This post describes what Concrète Mixer is doing when it does its thing.
The following is a schematic I put together describing all the componentry in Concrete Mixer:
I started writing out what all this was doing and realised that in all honesty no one cares.
When you get down to it, what’s actually important is the pipeline for what the listener gets to hear. With this in mind, here’s a stripped down version of the diagram:
- The pink line denotes the app being initiated
- Purples lines denote flow of file names
- Brown lines: OSC messages and play* entity (re)invocation
- Blue lines: flow of audio signal from the play* entities to the sound card,
What’s going on - in brief
- The audio processing is written in ChucK.
- The ChucK libraries are enveloped by a sticky layer of Perl which is there to do the things ChucK can’t do.
- The Perl layer identifies the audio files to play (from directories the user has specified in
- There are two distinct sound entities in play:
- playSound (of which there can be multiple concurrent instances)
- playFxChain (of which there can be only one at a time)
- The app takes at least one but possibly two directories of WAV files as the sound source
- The app will stop playback once it has run out of wave files to play, or, because ChucK leaks memory, when the app has used more than half the system RAM. Alternatively, if the user configures
conf/concrete.conf, the app will restart rather than end, and will thus play perpetually.
- The app operates an OSC server in Perl space which receives signals from playSound and playFxChain that they have completed their tasks, and will generate new instances of both, until there are no more files left to play.
What’s going on - less briefly
The playSound entity is there to play wave files. The entity gets passed a filename by the OSC server, and then loads the file for playback. The playback period is divided into random lengths of time (dertived from the
bpm value specified in
conf/global.conf) in which the sound can be altered in some way. For any given period, there is a 1/8 chance that playback will be altered. When the decision to alter playback is made, a further random choice is taken as to what should be done. Possibilities include:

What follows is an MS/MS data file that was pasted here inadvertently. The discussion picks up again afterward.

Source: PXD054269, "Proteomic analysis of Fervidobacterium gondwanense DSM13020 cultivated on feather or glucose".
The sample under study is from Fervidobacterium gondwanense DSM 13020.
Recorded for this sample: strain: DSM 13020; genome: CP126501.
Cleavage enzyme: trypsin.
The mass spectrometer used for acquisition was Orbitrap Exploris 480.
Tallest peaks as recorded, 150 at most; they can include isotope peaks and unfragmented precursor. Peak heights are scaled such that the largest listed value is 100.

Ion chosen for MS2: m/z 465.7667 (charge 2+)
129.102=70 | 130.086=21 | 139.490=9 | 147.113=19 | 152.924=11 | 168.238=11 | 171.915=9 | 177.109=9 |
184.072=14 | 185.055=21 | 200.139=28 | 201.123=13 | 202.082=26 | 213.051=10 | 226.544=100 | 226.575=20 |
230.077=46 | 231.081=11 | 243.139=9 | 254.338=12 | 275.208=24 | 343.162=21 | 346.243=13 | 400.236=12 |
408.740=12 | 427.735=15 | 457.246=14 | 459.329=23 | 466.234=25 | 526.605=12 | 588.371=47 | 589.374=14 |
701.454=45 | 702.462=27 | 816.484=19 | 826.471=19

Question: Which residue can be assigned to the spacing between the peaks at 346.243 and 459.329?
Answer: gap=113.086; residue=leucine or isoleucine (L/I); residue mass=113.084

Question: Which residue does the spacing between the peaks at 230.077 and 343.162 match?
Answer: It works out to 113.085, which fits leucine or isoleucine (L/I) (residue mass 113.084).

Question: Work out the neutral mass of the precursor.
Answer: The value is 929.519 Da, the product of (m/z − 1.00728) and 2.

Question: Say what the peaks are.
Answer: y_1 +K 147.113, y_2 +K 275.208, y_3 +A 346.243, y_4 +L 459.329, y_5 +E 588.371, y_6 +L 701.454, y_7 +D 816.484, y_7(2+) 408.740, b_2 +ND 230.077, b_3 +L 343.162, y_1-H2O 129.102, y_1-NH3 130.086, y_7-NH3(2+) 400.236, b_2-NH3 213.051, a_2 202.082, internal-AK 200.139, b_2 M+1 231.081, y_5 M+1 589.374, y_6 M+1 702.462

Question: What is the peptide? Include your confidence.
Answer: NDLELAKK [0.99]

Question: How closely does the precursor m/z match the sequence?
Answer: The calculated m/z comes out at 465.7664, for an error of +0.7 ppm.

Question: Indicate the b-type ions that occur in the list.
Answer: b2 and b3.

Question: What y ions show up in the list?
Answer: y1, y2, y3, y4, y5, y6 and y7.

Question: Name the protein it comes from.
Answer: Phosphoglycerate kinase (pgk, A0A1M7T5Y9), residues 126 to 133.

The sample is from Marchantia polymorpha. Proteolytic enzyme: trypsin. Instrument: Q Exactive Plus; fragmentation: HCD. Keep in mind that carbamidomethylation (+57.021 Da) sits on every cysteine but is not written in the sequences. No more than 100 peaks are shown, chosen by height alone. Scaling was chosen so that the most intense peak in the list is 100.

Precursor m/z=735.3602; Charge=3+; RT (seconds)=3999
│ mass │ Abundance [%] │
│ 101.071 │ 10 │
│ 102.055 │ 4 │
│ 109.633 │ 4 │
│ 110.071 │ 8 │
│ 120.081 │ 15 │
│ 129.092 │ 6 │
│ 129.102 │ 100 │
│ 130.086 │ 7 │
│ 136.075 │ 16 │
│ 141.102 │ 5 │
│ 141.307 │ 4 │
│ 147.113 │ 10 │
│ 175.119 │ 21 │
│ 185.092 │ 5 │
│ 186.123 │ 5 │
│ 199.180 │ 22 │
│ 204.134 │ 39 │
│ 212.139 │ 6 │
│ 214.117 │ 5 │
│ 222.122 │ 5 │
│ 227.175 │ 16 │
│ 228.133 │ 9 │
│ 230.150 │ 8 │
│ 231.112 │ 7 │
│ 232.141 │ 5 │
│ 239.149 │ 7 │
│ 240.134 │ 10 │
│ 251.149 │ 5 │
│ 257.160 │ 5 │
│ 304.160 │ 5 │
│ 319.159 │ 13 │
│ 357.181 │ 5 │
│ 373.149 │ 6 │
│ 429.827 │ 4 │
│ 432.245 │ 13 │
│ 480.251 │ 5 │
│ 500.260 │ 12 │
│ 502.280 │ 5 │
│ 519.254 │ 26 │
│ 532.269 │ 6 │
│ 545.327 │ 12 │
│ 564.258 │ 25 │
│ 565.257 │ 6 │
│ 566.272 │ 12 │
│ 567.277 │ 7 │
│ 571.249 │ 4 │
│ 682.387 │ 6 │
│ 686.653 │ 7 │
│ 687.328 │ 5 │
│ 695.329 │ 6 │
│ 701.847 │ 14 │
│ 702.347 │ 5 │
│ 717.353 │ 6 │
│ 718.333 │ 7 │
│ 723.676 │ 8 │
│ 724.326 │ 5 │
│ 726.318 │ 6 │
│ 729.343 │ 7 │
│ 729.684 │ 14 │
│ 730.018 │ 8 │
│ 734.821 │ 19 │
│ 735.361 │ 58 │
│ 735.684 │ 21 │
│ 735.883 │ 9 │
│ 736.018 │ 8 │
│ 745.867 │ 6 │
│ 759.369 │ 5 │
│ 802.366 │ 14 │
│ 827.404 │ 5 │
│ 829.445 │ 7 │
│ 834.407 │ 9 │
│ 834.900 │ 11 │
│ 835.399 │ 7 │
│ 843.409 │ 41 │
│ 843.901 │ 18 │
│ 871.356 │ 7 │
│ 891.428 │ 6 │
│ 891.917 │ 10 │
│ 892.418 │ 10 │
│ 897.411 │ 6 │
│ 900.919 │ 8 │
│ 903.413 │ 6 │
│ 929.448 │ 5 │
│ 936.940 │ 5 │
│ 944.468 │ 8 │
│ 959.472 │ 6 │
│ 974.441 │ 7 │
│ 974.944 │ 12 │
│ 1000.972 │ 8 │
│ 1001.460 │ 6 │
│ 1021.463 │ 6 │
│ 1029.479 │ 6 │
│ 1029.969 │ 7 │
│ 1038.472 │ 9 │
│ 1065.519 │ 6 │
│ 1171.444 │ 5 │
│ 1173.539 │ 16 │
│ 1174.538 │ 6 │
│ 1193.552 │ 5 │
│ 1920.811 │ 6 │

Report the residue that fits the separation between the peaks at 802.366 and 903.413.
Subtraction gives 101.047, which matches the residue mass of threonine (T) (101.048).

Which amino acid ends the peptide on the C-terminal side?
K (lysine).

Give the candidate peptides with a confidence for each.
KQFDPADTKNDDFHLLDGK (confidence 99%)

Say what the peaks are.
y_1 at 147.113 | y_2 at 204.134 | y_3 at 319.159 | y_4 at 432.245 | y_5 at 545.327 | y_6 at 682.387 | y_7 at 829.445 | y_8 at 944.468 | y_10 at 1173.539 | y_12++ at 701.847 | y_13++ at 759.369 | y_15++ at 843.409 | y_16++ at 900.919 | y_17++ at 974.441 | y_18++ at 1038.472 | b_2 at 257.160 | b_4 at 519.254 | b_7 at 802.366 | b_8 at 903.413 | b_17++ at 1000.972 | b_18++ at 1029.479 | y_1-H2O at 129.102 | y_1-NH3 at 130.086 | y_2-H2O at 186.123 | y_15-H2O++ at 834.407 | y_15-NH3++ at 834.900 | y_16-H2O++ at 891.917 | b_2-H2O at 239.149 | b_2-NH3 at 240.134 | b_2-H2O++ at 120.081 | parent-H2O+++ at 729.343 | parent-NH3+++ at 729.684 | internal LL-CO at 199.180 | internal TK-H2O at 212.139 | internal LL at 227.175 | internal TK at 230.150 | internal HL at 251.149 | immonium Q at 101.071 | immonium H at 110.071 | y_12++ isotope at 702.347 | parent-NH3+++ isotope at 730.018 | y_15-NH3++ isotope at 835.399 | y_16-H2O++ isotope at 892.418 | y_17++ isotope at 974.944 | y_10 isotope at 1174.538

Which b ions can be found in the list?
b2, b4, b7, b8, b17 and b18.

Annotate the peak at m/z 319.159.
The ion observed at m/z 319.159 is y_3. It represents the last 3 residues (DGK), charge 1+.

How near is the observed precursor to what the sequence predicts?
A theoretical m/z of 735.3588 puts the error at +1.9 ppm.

- reversing playback
- changing the recording’s pan position (if the sound is mono)
- adding an effect to the sound (eg echo, reverb)
- chopping up the playback in weird ways.
In all there are 13 possible operations that can be performed. The 1/8 ratio of for doing something different is a value derived through experiment and in accordance with my taste. To my ears, it seems appropriate to keep the wave files performing normal playback most of the time, with occasional forays into non-standard transmission to make things interesting.
The playFxChain entity sets up an effects chain into which playSounds are fed. There are 25 different effects chains available. These chains contain different combinations of effects defined in lib/Fx, which has 14 different effects libraries available. Most of these effects are built in to ChucK but there are a few I’ve cobbled together. I might discuss these in a later post.
playFxChains are instantiated for random periods of time, separate to playSounds. This means that a playFxChain instance may fade out during playback of one or more playSounds, only for a different chain to fade in moments later. The intended effect is an ever changing sound, with playSounds and playFxChains criss-crossing each other. Even when all sound happens to fade out at the same time, the result can still be interesting.
The OSC server
In Perl space the app operates an OSC server. OSC stands for Open Sound Control, a simplish protocol that is intended to be a sort of MIDI internet protocol. ChucK has OSC support, so it seemed the natural way for the ChucK to communicate with the Perl layer. So when each playSound and playFxChain instance have completed their task, they signal the OSC server, which will kick off another instance of the entity.
So that, in a nutshell, is how Concrete Mixer works.